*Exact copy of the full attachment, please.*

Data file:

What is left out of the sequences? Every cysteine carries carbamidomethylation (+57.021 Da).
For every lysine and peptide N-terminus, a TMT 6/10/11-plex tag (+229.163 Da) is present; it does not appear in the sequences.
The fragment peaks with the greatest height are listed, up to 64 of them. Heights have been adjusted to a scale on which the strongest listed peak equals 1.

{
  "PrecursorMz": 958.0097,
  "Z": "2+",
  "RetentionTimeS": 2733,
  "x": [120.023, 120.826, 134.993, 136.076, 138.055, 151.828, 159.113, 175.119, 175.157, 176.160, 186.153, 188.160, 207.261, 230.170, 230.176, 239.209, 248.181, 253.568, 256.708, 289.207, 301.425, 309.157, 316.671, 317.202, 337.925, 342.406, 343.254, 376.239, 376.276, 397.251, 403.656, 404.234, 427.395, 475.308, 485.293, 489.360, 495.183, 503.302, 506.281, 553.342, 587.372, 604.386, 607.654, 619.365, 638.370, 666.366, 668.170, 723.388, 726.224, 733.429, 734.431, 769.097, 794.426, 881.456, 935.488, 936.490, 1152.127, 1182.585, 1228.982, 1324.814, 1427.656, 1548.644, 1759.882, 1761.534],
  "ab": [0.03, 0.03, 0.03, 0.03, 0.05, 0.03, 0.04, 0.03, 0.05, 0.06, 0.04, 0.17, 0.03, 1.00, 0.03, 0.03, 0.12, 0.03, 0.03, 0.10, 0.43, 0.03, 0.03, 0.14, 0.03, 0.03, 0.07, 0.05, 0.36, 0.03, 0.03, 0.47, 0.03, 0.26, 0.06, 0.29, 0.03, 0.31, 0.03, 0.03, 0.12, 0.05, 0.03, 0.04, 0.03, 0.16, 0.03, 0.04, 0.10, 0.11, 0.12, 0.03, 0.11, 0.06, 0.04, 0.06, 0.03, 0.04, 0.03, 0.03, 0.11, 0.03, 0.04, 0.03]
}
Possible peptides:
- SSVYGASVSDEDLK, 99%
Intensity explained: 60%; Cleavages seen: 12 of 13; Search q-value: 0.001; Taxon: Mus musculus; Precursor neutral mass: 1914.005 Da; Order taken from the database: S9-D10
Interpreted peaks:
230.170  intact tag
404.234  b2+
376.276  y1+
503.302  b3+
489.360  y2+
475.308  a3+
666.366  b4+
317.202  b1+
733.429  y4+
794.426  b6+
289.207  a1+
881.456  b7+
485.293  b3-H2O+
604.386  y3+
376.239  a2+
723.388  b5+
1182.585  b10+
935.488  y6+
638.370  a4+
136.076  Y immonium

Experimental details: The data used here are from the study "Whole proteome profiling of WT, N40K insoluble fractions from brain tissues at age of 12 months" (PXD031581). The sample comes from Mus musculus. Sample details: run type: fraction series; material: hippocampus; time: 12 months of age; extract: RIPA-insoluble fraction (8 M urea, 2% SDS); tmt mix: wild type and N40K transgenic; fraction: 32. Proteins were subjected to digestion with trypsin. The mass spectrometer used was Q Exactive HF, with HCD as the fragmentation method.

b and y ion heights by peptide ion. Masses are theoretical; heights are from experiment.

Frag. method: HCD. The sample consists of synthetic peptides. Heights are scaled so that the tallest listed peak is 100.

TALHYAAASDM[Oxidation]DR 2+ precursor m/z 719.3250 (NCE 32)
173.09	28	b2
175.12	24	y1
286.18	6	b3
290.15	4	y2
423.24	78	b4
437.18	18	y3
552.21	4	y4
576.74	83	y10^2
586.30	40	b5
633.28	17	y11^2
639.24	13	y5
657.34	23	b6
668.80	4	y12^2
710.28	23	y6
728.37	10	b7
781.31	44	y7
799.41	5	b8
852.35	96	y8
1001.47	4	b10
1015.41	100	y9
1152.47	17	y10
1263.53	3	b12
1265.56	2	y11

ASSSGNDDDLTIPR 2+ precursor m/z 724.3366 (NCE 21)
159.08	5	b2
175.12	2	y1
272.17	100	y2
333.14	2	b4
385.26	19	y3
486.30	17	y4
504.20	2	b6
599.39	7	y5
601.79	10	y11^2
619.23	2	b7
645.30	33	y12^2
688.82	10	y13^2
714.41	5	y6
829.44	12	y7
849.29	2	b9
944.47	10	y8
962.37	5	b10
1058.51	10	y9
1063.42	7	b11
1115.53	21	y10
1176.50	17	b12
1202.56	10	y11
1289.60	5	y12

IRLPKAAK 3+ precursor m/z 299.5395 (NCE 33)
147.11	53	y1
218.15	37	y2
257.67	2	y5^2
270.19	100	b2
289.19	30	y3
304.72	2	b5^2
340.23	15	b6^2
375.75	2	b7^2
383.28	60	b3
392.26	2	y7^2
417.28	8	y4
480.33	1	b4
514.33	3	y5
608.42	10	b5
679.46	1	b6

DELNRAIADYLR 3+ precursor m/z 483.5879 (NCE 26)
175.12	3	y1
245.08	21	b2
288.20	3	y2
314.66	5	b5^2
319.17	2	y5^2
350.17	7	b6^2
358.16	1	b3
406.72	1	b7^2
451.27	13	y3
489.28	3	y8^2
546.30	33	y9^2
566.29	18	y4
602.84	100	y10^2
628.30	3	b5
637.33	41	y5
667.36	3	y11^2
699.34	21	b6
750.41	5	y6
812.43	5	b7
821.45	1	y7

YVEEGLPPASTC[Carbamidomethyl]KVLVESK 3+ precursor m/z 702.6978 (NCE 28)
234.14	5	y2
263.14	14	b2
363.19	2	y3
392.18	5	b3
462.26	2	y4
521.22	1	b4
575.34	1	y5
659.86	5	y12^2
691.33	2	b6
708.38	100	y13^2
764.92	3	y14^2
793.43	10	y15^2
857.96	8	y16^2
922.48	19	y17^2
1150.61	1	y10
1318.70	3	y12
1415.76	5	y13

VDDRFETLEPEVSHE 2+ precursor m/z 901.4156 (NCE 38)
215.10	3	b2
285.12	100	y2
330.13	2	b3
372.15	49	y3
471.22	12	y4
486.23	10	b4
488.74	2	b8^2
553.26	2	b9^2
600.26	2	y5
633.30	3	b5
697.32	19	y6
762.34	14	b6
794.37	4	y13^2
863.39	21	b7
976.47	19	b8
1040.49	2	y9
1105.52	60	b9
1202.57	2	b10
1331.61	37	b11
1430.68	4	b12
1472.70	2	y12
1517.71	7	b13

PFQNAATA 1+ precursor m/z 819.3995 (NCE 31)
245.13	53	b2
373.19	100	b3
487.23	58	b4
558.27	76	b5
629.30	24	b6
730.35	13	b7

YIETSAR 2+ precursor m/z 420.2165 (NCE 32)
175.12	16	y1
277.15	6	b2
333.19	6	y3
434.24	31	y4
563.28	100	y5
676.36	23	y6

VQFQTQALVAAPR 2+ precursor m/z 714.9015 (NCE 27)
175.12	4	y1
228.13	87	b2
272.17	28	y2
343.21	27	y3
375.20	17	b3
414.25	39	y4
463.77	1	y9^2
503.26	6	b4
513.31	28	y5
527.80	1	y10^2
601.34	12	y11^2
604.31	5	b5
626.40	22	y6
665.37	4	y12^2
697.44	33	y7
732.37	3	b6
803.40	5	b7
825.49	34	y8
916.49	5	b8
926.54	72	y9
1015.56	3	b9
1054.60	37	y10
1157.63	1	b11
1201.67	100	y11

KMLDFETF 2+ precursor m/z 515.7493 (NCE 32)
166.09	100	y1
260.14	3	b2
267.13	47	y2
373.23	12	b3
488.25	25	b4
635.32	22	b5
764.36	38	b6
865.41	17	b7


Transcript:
What is left out of the sequences? Every cysteine carries carbamidomethylation (+57.021 Da).
For every lysine and peptide N-terminus, a TMT 6/10/11-plex tag (+229.163 Da) is present; it does not appear in the sequences.
The fragment peaks with the greatest height are listed, up to 64 of them. Heights have been adjusted to a scale on which the strongest listed peak equals 1.

{
  "PrecursorMz": 958.0097,
  "Z": "2+",
  "RetentionTimeS": 2733,
  "x": [120.023, 120.826, 134.993, 136.076, 138.055, 151.828, 159.113, 175.119, 175.157, 176.160, 186.153, 188.160, 207.261, 230.170, 230.176, 239.209, 248.181, 253.568, 256.708, 289.207, 301.425, 309.157, 316.671, 317.202, 337.925, 342.406, 343.254, 376.239, 376.276, 397.251, 403.656, 404.234, 427.395, 475.308, 485.293, 489.360, 495.183, 503.302, 506.281, 553.342, 587.372, 604.386, 607.654, 619.365, 638.370, 666.366, 668.170, 723.388, 726.224, 733.429, 734.431, 769.097, 794.426, 881.456, 935.488, 936.490, 1152.127, 1182.585, 1228.982, 1324.814, 1427.656, 1548.644, 1759.882, 1761.534],
  "ab": [0.03, 0.03, 0.03, 0.03, 0.05, 0.03, 0.04, 0.03, 0.05, 0.06, 0.04, 0.17, 0.03, 1.00, 0.03, 0.03, 0.12, 0.03, 0.03, 0.10, 0.43, 0.03, 0.03, 0.14, 0.03, 0.03, 0.07, 0.05, 0.36, 0.03, 0.03, 0.47, 0.03, 0.26, 0.06, 0.29, 0.03, 0.31, 0.03, 0.03, 0.12, 0.05, 0.03, 0.04, 0.03, 0.16, 0.03, 0.04, 0.10, 0.11, 0.12, 0.03, 0.11, 0.06, 0.04, 0.06, 0.03, 0.04, 0.03, 0.03, 0.11, 0.03, 0.04, 0.03]
}
Possible peptides:
- SSVYGASVSDEDLK, 99%
Intensity explained: 60%; Cleavages seen: 12 of 13; Search q-value: 0.001; Taxon: Mus musculus; Precursor neutral mass: 1914.005 Da; Order taken from the database: S9-D10
Interpreted peaks:
230.170  intact tag
404.234  b2+
376.276  y1+
503.302  b3+
489.360  y2+
475.308  a3+
666.366  b4+
317.202  b1+
733.429  y4+
794.426  b6+
289.207  a1+
881.456  b7+
485.293  b3-H2O+
604.386  y3+
376.239  a2+
723.388  b5+
1182.585  b10+
935.488  y6+
638.370  a4+
136.076  Y immonium

Experimental details: The data used here are from the study "Whole proteome profiling of WT, N40K insoluble fractions from brain tissues at age of 12 months" (PXD031581). The sample comes from Mus musculus. Sample details: run type: fraction series; material: hippocampus; time: 12 months of age; extract: RIPA-insoluble fraction (8 M urea, 2% SDS); tmt mix: wild type and N40K transgenic; fraction: 32. Proteins were subjected to digestion with trypsin. The mass spectrometer used was Q Exactive HF, with HCD as the fragmentation method.

b and y ion heights by peptide ion. Masses are theoretical; heights are from experiment.

Frag. method: HCD. The sample consists of synthetic peptides. Heights are scaled so that the tallest listed peak is 100.

TALHYAAASDM[Oxidation]DR 2+ precursor m/z 719.3250 (NCE 32)
173.09	28	b2
175.12	24	y1
286.18	6	b3
290.15	4	y2
423.24	78	b4
437.18	18	y3
552.21	4	y4
576.74	83	y10^2
586.30	40	b5
633.28	17	y11^2
639.24	13	y5
657.34	23	b6
668.80	4	y12^2
710.28	23	y6
728.37	10	b7
781.31	44	y7
799.41	5	b8
852.35	96	y8
1001.47	4	b10
1015.41	100	y9
1152.47	17	y10
1263.53	3	b12
1265.56	2	y11

ASSSGNDDDLTIPR 2+ precursor m/z 724.3366 (NCE 21)
159.08	5	b2
175.12	2	y1
272.17	100	y2
333.14	2	b4
385.26	19	y3
486.30	17	y4
504.20	2	b6
599.39	7	y5
601.79	10	y11^2
619.23	2	b7
645.30	33	y12^2
688.82	10	y13^2
714.41	5	y6
829.44	12	y7
849.29	2	b9
944.47	10	y8
962.37	5	b10
1058.51	10	y9
1063.42	7	b11
1115.53	21	y10
1176.50	17	b12
1202.56	10	y11
1289.60	5	y12

IRLPKAAK 3+ precursor m/z 299.5395 (NCE 33)
147.11	53	y1
218.15	37	y2
257.67	2	y5^2
270.19	100	b2
289.19	30	y3
304.72	2	b5^2
340.23	15	b6^2
375.75	2	b7^2
383.28	60	b3
392.26	2	y7^2
417.28	8	y4
480.33	1	b4
514.33	3	y5
608.42	10	b5
679.46	1	b6

DELNRAIADYLR 3+ precursor m/z 483.5879 (NCE 26)
175.12	3	y1
245.08	21	b2
288.20	3	y2
314.66	5	b5^2
319.17	2	y5^2
350.17	7	b6^2
358.16	1	b3
406.72	1	b7^2
451.27	13	y3
489.28	3	y8^2
546.30	33	y9^2
566.29	18	y4
602.84	100	y10^2
628.30	3	b5
637.33	41	y5
667.36	3	y11^2
699.34	21	b6
750.41	5	y6
812.43	5	b7
821.45	1	y7

YVEEGLPPASTC[Carbamidomethyl]KVLVESK 3+ precursor m/z 702.6978 (NCE 28)
234.14	5	y2
263.14	14	b2
363.19	2	y3
392.18	5	b3
462.26	2	y4
521.22	1	b4
575.34	1	y5
659.86	5	y12^2
691.33	2	b6
708.38	100	y13^2
764.92	3	y14^2
793.43	10	y15^2
857.96	8	y16^2
922.48	19	y17^2
1150.61	1	y10
1318.70	3	y12
1415.76	5	y13

VDDRFETLEPEVSHE 2+ precursor m/z 901.4156 (NCE 38)
215.10	3	b2
285.12	100	y2
330.13	2	b3
372.15	49	y3
471.22	12	y4
486.23	10	b4
488.74	2	b8^2
553.26	2	b9^2
600.26	2	y5
633.30	3	b5
697.32	19	y6
762.34	14	b6
794.37	4	y13^2
863.39	21	b7
976.47	19	b8
1040.49	2	y9
1105.52	60	b9
1202.57	2	b10
1331.61	37	b11
1430.68	4	b12
1472.70	2	y12
1517.71	7	b13

PFQNAATA 1+ precursor m/z 819.3995 (NCE 31)
245.13	53	b2
373.19	100	b3
487.23	58	b4
558.27	76	b5
629.30	24	b6
730.35	13	b7

YIETSAR 2+ precursor m/z 420.2165 (NCE 32)
175.12	16	y1
277.15	6	b2
333.19	6	y3
434.24	31	y4
563.28	100	y5
676.36	23	y6

VQFQTQALVAAPR 2+ precursor m/z 714.9015 (NCE 27)
175.12	4	y1
228.13	87	b2
272.17	28	y2
343.21	27	y3
375.20	17	b3
414.25	39	y4
463.77	1	y9^2
503.26	6	b4
513.31	28	y5
527.80	1	y10^2
601.34	12	y11^2
604.31	5	b5
626.40	22	y6
665.37	4	y12^2
697.44	33	y7
732.37	3	b6
803.40	5	b7
825.49	34	y8
916.49	5	b8
926.54	72	y9
1015.56	3	b9
1054.60	37	y10
1157.63	1	b11
1201.67	100	y11

KMLDFETF 2+ precursor m/z 515.7493 (NCE 32)
166.09	100	y1
260.14	3	b2
267.13	47	y2
373.23	12	b3
488.25	25	b4
635.32	22	b5
764.36	38	b6
865.41	17	b7